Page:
The aliasing at the 4-5 second mark looks like parts of it had been deinterlaced at some point. As to why are only some frames were mishandled in that affected section, I don't know but somebody somewhere goofed up.

There is no "easy" fix that is "good"

Is this the only scene affected on the disc ?

One way is to use strong antialiasing filters , something like QTGMC in progressive mode (input type =1 or 2) or even stacking a few , to stabilize the BG, but that will cause lots of motion artifacts on foreground objects

Another approach is to do some manual work with rotoscoping/masks. Since the background is mostly static, and there are a few good frames to take parts from - you can try to make a BG clean plate +/- some antialiasing for foreground objects and composite them . So if it's more than a few scenes it's going to be a lot of work
poisondeathray is offline   Reply With Quote
Old 4th November 2016, 03:14   #4  |  Link
LemMotlow
Registered User
 
Join Date: Jul 2011
Location: Tennessee, USA
Posts: 266
Quote:
Originally Posted by poisondeathray View Post
The first part is 12fps content, but I'd be careful because the section of interest has more than 12fps content /motion . You'd be throwing away motion samples in that section. I'd guess that there are others sections in the actual dvd that are more than 12 fps content
I suspect so myself, as there was already a 1-in-5 sequence break with the first shot of the dog and the frame before it. I broke it down to unique frames to look at that aliasing. It looks like bad deinterlace but it only affects the background objects and the car. So that's a new one on me. You see something new with reworked digital garbage every day.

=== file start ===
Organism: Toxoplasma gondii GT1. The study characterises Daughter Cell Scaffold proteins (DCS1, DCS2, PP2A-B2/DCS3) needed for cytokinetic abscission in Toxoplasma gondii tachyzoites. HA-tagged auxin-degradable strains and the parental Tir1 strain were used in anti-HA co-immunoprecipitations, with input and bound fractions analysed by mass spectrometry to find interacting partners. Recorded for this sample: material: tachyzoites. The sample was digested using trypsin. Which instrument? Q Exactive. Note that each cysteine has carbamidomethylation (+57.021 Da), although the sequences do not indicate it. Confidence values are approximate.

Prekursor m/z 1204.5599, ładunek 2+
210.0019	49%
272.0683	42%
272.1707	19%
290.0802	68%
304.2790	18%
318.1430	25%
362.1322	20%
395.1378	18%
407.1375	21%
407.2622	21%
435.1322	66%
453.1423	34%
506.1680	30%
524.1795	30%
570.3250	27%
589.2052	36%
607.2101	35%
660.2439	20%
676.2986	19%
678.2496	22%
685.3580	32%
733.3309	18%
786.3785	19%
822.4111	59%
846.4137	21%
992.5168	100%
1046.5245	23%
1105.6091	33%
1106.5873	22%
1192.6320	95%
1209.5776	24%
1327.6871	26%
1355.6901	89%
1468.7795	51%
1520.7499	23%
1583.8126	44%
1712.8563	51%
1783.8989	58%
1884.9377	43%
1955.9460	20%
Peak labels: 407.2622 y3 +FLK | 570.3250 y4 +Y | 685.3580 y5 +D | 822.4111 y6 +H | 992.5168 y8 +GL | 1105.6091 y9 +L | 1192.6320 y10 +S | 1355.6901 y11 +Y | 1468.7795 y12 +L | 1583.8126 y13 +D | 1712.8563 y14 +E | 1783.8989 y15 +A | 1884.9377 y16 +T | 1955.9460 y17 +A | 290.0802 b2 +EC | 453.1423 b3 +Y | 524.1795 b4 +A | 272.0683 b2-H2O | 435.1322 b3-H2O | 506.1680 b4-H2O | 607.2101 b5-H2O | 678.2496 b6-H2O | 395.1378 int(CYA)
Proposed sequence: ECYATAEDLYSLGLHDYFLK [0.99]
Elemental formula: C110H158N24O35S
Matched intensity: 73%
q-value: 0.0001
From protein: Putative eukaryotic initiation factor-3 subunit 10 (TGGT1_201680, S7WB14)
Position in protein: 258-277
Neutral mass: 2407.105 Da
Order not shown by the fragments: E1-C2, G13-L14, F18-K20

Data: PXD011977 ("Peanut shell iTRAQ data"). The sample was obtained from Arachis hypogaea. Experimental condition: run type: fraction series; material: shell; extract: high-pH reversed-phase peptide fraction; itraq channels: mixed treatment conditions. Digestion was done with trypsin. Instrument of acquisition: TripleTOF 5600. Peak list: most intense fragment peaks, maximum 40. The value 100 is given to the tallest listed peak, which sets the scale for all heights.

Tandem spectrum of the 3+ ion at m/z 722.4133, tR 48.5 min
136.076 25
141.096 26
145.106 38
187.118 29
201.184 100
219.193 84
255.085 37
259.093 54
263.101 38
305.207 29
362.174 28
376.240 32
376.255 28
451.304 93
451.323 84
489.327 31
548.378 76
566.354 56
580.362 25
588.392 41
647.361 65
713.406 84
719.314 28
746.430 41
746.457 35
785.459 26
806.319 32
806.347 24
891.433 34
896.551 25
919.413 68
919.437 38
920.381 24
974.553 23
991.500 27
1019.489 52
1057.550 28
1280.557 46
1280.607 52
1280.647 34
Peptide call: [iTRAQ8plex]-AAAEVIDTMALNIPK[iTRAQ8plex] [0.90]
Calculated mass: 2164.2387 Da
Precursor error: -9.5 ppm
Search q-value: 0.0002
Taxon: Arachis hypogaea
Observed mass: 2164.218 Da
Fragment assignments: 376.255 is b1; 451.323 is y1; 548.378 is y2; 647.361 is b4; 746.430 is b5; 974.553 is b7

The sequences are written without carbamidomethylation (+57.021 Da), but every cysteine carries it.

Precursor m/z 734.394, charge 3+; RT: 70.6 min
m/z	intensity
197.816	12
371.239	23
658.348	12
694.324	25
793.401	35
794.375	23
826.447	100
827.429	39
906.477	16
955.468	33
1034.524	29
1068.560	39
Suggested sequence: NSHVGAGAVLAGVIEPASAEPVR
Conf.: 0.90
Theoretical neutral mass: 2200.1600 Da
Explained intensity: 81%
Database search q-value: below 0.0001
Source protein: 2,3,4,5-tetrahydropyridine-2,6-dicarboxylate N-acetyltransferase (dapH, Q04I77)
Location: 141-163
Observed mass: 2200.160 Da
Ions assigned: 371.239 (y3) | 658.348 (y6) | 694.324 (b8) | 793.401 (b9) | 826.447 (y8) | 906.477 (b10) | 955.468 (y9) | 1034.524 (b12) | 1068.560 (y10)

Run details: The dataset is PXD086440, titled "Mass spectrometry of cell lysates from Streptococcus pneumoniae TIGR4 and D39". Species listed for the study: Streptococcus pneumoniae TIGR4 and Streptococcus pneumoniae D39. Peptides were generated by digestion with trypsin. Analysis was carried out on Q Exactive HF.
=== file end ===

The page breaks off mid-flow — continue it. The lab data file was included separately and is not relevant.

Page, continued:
LemMotlow is offline   Reply With Quote
Old 4th November 2016, 03:23   #5  |  Link
poisondeathray
Registered User
 
Join Date: Sep 2007
Posts: 3,982
Quote:
Originally Posted by LemMotlow View Post
I suspect so myself, as there was already a 1-in-5 sequence break with the first shot of the dog and the frame before it. I broke it down to unique frames to look at that aliasing. It looks like bad deinterlace but it only affects the background objects and the car. So that's a new one on me. You see something new with reworked digital garbage every day.

Look closely - on frames that are affected , foreground objects are affected too , the 2 guys, and the dog . The BG , car only appear to be affected "more" , because higher proportion of nearly horizontal lines. But the FG objects have stair stepping / broken lines too whenever the BG is affected

Anyways, IVTC + QTGMC(inputtype=2 , preset="very slow") is very damaging but stabilizes it somewhat. It can be combined with some rough roto to clean it up decently
poisondeathray is offline   Reply With Quote
Old 4th November 2016, 04:11   #6  |  Link
LemMotlow
Registered User
 
Join Date: Jul 2011
Location: Tennessee, USA
Posts: 266
There's definitely something haywire with those aliased segments. In the original pulldown version the top border flutters up and down on the same frames. The aliasing mostly affects lines at certain angles.
LemMotlow is offline   Reply With Quote
Old 8th November 2016, 20:45   #7  |  Link
bilditup1
Registered User
 
bilditup1's Avatar
 
Join Date: Feb 2004
Location: NYC
Posts: 123
Quote:
Originally Posted by poisondeathray View Post
Another approach is to do some manual work with rotoscoping/masks. Since the background is mostly static, and there are a few good frames to take parts from - you can try to make a BG clean plate +/- some antialiasing for foreground objects and composite them . So if it's more than a few scenes it's going to be a lot of work
Have you got a guide on how to rotoscope or make masks effectively?

Quote:
Originally Posted by poisondeathray View Post